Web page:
for I know that You are a gracious and merciful God, slow to anger and abundant in lovingkindness, One who relents from doing harm.

    Jonah 4:10

    10 But the Lord said, “You have had pity on the plant for which you have not labored, nor made it grow, which [c]came up in a night and perished in a night. 11 And should I not pity Nineveh, that great city, in which are more than one hundred and twenty thousand persons who cannot discern between their right hand and their left—and much livestock?”

    I keep reading it over and over…I think it is sinking in <3

    1. Oh yes, I love the picture of God’s love that emerges from the book of Jonah. So good! And I think you’re right, it takes time for these concepts to “sink in.” That’s one reason I think the Bible is so huge. The plan of salvation is simple enough to fit on one page, right? But we have to keep interfacing with Scripture from so many perspectives and directions and eventually the truth starts to sink in. Thanks for sharing your thoughts, Jessica!

  6. Jamie…Jamie…Jamie, you have me in tears my Friend. I don't know how you write so well. You write as if you know my struggles personally although we've never talked. My mouth dropped when you mentioned we look for signs in a bird, number, or particular song. I honestly look to all 3 of those things. I can't believe you said bird, you're so right. Last week, the morning I received this email, the night before I thought to myself, I wish God would use a person to tell me that He Loves Me. When I awoke this article was in my inbox. Your articles are always on point. I'm sorry that you've had your spiritual struggles yet very thankful. You give us hope. I pray God continues to use you and bless you.

        1. Ha! That’s two of us! Of course I’m learning not to look for these signs because they often end up leading to disastrously incorrect conclusions, but there have certainly been times when seeing a red cardinal greatly encouraged me. I try to hold onto the positive experiences but mature past the need to look for those signs in the future.

  7. I just discovered this beautiful quote by Julian of Norwich. Thought it fit perfectly with your post and it brought me some comfort, so I wanted to share. Jesus is the "Ground of all our whole life in love."

    "Our courteous Lord willeth not that His servants despair, for often nor for grievous falling: for our falling hindereth not Him to love us. Peace and love are ever in us, being and working; but we be not always in peace and in love. But He willeth that we take heed thus that He is Ground of all our whole life in love; and furthermore that He is our everlasting Keeper and mightily defendeth us against our enemies, that be full fell and fierce upon us; — and so much our need is the more for we give them occasion by our falling."

  8. It is a blessing and a deep hurt for me to read this blog. I certainly needed it! It truly came at a needed time. Right thoughts produce right feelings, right?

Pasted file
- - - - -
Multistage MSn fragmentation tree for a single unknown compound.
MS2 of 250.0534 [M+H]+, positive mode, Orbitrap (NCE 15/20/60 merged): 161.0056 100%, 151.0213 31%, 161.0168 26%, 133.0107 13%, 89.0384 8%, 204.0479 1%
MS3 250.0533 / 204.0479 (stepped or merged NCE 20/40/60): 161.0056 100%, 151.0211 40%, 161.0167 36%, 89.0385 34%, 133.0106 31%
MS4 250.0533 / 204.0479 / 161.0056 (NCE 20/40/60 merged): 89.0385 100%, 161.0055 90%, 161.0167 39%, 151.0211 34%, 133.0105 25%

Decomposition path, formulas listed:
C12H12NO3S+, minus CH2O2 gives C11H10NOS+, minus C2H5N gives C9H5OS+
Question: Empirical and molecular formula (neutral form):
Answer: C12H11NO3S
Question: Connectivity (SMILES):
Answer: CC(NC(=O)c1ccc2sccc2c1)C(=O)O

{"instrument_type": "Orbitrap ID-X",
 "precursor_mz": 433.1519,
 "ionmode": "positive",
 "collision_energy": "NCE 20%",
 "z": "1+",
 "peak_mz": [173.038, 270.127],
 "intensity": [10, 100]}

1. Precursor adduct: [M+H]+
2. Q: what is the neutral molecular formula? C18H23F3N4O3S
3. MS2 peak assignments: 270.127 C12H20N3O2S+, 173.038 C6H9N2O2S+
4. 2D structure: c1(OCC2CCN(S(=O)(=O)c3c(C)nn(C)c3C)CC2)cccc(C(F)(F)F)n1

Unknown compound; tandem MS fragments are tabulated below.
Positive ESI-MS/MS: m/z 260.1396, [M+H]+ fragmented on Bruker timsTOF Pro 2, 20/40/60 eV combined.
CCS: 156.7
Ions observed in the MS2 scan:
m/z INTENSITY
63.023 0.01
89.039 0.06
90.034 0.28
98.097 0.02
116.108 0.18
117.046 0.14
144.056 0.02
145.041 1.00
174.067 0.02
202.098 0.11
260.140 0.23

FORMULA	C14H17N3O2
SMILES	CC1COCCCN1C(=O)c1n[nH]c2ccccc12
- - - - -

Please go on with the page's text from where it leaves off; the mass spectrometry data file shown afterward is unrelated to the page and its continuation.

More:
But iht hurts to understand, how vulnerable my resting in God is. I am sooo tired of feeling insecure about God's love for me and that it is so often in my inner world connected to my performance.

    I guess i am very tired right now, but grateful, that there i a new path my mind can take.

    And yes, i would like to hang on to what others did already wrote: Thank you for making these blogs available for us. They have again and again given me hope and a new perspective!

    1. Yes, sometimes it is hard to read things that help us. This morning I went to the dentist and it hurt a bit, but I know it was for my good. May God grant you insight to be able to receive truths that will set you free, to not obsess over the small stuff, and to progressively learn to rest in God.
      Jaimie

  9. Jamie, this article and the one on assurance are my 😍 favorites. I have lived in fear almost all my life doubting my eternal end. It may of been churches not teaching God's love only damnation and my childhood was not stable. I will keep these 2 articles always. Thank you for being a caring friend.

  10. This was so helpful Jaime. Thank you for all your studies and labors to help us. This one might be my favorite yet!

  11. Hi Jaimie,
    This will be brief. Just want to thank you for another very appropriate, meaningful and reassuring post. What I find most frustrating about Scrupulosity is that it is quite successful in making sufferers feel so insecure about our relationship with God: something that has such a high priority in our lives. It introduces an element of doubt regarding that relationship and hence, "doubting disease". I remember the time when I didn't suffer from this. Other life events occupied my psyche and influenced the "ups and downs" of the day. One thing for sure, Scrupulosity has prompted me to dig deeper into my understanding of my faith.

    1. Thanks for sharing, Jerry. I would second your comment–scrupulosity has definitely made me dig deeper into my understanding of my faith, too. So for all the suffering it involves, I am thankful. God has become more dear and more real to me through this thorn in the flesh.
      Jaimie

      1. Jaimie,

        I love your reference to the Apostle Paul's "thorn in the flesh". I think about that often. I also think about how Paul accepted the Lord's answer and continued to serve Him while still bearing that "thorn". It is inspirational!